[FIGURE] Fig. 7. The fraction of light, f, emitted at redshift z which fails to reach the B-band observer due to attenuation by foreground spiral disks. We show results for an open Universe and an Einstein-de Sitter cosmology. At all redshifts, a Galactic-type reddening law has been used to calculate the attenuation.

It is apparent from Fig. 7 that, in general, foreground attenuation is not a significant problem for galaxies less than a redshift of 4. Indeed, for galaxies detected in the Hubble Deep Field (assuming typically z=1-2 here), less than 5% of th e light appears to be lost. For quasars and related objects, at [FORMULA], small corrections are required in order to learn the true luminosity and colour from optical observations. These predictions rely heavily on the cut-off radius of the extended dust component (assumed to follow the HI in the present calculation). When using the NGC 891 SCUBA data, we have extrapolated to [FORMULA], slightly beyond the furthest radius at which we detect [FORMULA]m emission ([FORMULA]). Submm observations at the optical edge of spiral galaxies are required to ascertain the true gas-to-dust ratio and opacity within the outer HI envelope. In contrast, we do not expect the obscuration calculations to be affected severely by our neglect of dust clumping. GMCs have an optical depth of [FORMULA] whilst the diffuse ISM is characterized by an optical depth close to unity. Thus, for equal amounts of gas in the molecular and atomic phase, dust clumped into GMCs will occupy a filling factor of only 10%. As a point of reference, our opacity model for NGC 891, if it were not truncated at [FORMULA], would give a face-on optical depth of [FORMULA] at the [FORMULA] ([FORMULA]).

The calculations carried out above take no account of spirals belonging to clusters. At the same time, it is conceivable that a line-of-sight intercepting a foreground cluster may well be subject to significant attenuation. A proper examination of such effects would require inclusion of the correlation function of galaxies and a description of large-scale structure in our computation. To gauge the size of such effects we have calculated the opacity of various lines of sight through the nearby Virgo cluster. Sandage et al. (1985) classify 180 cluster spirals of type Sa [FORMULA] Sd within a radius of [FORMULA] (2 Mpc) of the Virgo centre. Clearly, there will be a whole range of optical depths through the cluster according to how the light path intercepts the cluster members. Nevertheless, we can evaluate filling factors for regions where [FORMULA], [FORMULA] etc. To do this, we use once again the optical depth inferred from our submm observations of NGC 891 i.e.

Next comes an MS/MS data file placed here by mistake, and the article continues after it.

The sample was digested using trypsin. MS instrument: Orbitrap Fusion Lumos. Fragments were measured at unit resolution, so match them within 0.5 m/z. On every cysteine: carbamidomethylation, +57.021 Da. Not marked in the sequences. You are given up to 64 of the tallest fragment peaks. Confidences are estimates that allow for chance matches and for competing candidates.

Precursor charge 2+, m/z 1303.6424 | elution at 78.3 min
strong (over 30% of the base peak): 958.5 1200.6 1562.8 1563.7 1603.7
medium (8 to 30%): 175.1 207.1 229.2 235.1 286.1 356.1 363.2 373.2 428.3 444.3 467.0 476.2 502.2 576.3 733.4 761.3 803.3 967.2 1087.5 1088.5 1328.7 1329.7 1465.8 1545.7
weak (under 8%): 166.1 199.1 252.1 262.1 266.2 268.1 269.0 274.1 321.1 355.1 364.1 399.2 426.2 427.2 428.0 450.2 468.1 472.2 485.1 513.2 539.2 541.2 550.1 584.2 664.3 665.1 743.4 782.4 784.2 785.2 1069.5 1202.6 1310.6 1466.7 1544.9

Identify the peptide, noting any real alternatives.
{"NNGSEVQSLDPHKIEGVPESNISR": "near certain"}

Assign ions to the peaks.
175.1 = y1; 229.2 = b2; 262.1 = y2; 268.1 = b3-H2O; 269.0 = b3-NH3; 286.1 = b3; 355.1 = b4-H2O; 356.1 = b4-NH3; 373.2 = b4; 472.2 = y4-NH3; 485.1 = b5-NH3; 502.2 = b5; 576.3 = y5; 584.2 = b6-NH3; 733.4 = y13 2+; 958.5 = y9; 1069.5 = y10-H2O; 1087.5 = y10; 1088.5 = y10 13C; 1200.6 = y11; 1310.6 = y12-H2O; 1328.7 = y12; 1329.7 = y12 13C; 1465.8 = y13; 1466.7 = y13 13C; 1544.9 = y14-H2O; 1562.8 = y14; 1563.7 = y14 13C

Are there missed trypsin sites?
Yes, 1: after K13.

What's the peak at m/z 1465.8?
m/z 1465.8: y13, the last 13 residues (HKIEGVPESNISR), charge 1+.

[EQUATION]

for radius [FORMULA]14 kpc and [FORMULA]=0 for [FORMULA]14 kpc. For [FORMULA], the effective cross-section of 180 spiral disks, randomly orientated in the cluster, is 180 [FORMULA] ([FORMULA] 3.5kpc2) or 7000 kpc2. The total surface area of the Virgo cluster is 4.4[FORMULA][FORMULA] kpc2, implying that the probability of a line-of-sight possessing an optical depth greater than 1, P([FORMULA]1.0), is 0.2%. At the lower end, P([FORMULA]0.2) is limited by the radial cut-off for the dust (14 kpc in Eq. 11). We derive a probability of only 2% for a line-of-sight with [FORMULA]0.2. This appears to be incompatible with observations of systematic reddening of background galaxies and QSOs by the intergalactic medium (IGM) in nearby clusters. Such studies imply [FORMULA] for most line of sights (Boyle et al. 1988; Romani & Maoz 1992). The discrepancy here between calculation and observation would be virtually removed if the radial grain cut-off were relaxed or if significant quantities of dust were believed to be expelled from spiral disks into the IGM during the lifetime of the cluster (Alton et al. 1999c; Davies et al. 1998). The first of these issues could be addressed by submm observations of cold dust near the optical edge of spiral disks where the HI column density is low ([FORMULA] cm-2).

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Online publication: April 17, 2000